Home > Consumer Behavior > Luxury vs. Necessity

Luxury vs. Necessity

Do you sell a necessity (need to have) or a luxury (nice to have) and how does knowing the difference impact your sales and/or marketing efforts? - by Community Mailbox
I don't know what I sell, here you tell me... Now I'm asking you, Sir, what one thing, more than any other, determines your standard of living? Most of us would probably say "My Earned Income" Would you consider that accurate?

Would you find it unusual then, that when we don't properly plan for our families welfare, that the money necessary usually comes from their standard of living?


When we die, its out survivors who pays the price if we're not prepared. When we're disabled, we pay the price along with them.

Do you or have you made any arrangements to protect the one thing that pays for the things we pay for?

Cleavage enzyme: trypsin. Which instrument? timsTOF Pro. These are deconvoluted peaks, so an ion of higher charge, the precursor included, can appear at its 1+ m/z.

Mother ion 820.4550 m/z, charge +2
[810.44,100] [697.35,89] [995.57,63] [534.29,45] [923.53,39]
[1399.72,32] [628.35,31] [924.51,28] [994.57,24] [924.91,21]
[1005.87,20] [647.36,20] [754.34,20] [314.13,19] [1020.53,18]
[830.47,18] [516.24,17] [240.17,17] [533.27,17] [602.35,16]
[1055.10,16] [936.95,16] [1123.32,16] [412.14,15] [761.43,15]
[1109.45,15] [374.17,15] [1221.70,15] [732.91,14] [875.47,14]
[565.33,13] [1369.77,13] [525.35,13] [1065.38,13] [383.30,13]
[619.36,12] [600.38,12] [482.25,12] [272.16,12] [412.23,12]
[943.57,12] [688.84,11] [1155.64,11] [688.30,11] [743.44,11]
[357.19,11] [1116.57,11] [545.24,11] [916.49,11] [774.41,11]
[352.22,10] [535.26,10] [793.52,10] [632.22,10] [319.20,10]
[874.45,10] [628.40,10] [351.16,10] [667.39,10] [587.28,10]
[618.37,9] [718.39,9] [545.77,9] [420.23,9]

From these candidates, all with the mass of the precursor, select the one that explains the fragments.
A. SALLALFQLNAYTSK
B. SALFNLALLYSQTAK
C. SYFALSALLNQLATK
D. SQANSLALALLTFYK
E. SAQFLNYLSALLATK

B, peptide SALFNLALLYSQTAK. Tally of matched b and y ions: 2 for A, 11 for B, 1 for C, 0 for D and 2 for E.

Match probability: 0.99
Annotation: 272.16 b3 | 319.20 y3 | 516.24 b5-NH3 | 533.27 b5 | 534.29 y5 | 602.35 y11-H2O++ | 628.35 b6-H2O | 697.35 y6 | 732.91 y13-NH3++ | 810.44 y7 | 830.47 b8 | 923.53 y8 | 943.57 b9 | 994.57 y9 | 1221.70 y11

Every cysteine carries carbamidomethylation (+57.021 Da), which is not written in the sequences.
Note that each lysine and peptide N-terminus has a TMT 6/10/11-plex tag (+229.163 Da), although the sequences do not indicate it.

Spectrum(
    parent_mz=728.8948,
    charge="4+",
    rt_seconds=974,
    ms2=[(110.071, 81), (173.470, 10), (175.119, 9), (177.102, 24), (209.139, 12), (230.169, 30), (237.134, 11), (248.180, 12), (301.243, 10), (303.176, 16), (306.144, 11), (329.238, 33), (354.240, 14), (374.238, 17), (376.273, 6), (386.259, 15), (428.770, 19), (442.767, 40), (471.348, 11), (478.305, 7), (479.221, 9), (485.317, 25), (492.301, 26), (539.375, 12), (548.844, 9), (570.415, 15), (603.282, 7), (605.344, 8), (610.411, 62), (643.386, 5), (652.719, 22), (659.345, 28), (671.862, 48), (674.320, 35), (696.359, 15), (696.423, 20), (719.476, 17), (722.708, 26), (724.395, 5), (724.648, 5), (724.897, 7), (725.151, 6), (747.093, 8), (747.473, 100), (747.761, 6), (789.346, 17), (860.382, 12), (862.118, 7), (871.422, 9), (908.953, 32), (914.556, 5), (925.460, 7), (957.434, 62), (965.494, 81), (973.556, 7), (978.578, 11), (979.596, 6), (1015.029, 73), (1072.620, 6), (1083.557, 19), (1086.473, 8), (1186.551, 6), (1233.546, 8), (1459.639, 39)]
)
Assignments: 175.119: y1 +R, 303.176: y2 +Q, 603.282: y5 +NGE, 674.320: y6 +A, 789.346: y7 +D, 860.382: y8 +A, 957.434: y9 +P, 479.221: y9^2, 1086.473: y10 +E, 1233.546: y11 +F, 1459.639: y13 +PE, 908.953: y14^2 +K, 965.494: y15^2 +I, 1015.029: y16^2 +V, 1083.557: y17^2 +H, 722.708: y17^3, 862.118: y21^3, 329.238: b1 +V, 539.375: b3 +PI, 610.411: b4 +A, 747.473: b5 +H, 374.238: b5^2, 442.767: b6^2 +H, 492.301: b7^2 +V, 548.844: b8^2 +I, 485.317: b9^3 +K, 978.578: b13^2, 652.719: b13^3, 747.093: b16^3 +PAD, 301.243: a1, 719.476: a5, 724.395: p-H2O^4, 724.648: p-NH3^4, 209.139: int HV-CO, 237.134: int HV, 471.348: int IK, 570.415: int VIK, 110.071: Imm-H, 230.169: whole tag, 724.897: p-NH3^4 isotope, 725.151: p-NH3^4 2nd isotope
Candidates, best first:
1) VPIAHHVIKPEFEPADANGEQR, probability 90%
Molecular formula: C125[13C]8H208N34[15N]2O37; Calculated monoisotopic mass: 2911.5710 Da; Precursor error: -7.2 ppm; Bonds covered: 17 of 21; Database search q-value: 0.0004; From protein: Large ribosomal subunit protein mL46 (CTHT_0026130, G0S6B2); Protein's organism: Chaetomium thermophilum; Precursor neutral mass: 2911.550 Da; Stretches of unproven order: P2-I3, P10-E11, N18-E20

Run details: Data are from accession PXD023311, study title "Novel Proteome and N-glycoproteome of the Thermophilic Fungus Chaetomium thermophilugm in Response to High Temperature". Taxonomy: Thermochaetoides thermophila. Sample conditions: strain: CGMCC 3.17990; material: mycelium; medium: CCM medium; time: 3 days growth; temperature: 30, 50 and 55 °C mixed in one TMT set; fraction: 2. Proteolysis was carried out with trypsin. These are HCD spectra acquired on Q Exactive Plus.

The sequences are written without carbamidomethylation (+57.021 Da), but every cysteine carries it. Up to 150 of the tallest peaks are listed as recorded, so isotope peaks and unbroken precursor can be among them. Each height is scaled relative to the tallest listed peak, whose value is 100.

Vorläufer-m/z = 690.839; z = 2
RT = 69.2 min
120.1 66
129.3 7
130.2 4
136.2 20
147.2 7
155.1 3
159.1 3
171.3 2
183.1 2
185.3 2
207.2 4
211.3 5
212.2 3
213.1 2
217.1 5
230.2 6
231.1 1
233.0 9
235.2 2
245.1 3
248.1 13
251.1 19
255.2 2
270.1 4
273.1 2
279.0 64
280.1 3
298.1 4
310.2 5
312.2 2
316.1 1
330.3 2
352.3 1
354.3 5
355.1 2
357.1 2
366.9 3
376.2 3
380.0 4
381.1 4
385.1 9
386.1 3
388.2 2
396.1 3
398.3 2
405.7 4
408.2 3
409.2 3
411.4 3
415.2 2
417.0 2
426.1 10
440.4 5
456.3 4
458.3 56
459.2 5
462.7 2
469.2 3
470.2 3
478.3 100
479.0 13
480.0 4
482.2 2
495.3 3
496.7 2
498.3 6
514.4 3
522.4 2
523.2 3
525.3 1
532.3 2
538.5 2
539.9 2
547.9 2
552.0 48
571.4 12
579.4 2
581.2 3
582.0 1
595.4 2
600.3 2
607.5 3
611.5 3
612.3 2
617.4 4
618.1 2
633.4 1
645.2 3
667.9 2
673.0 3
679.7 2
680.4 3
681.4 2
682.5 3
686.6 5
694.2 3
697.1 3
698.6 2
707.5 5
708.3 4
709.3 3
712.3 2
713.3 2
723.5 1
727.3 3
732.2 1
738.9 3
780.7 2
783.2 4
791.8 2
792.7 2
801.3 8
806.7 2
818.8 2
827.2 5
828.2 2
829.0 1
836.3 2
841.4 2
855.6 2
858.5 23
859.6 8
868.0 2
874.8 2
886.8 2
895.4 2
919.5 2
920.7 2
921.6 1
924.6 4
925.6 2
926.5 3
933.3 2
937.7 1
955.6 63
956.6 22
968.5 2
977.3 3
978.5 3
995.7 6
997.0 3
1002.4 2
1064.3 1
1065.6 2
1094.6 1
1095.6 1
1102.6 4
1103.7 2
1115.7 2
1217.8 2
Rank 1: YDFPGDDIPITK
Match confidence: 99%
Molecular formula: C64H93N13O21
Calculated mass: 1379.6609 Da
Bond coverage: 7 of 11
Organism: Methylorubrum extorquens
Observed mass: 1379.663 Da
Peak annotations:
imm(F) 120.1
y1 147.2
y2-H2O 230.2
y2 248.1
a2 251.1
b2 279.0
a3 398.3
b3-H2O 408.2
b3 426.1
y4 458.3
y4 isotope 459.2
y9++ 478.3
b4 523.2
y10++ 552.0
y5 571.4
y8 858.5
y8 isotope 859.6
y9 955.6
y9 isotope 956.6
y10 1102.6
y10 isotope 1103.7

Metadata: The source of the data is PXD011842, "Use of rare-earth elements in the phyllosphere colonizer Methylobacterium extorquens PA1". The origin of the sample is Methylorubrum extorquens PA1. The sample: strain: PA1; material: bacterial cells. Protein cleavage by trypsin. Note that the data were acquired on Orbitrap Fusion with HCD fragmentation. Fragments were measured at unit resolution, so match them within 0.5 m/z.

A disability can affect our standard of living. If we require care, whether skilled, or especially unskilled, if the disability is chronic, Long Term Care can destroy all we've worked for. Do we want to sacrifice the hard earned dollars we've accumulated as wealth, or would you consider in effect, taking out an estate preservation loan instead?

At age 50 the cost a Long Term Care Contract, our theoretical or so called loan, is about .4% per year. Is $175 month worth a million bucks to you?

Life Insurance. A lifetime of coverage will also cost you less than 1 1/4% annually at age 50. The nice thing about Life Insurance is that it pays cash immediately. The nice thing about life insurance is that there is no taxes. No income taxes, no capital gains. You don't have take opportunity cash out of circulation to pay for estate settlement costs when you have life insurance.

Where would care to start our conversation? The Luxury of preserving our families standard of living and Quality of Life, or the necessity of it?

Aloha...... shds; ;bg - by rattus58
When you deal in consumer items you usually sell both.

What I mean dear sales readers is simple; if I work at a Mercedes Benz dealership ... there is both the Smart Car and several luxury vehicle models to choose from too. Now if you work at a Ferrari dealership this example may not apply but for most the option exists to up-sell and down-sell.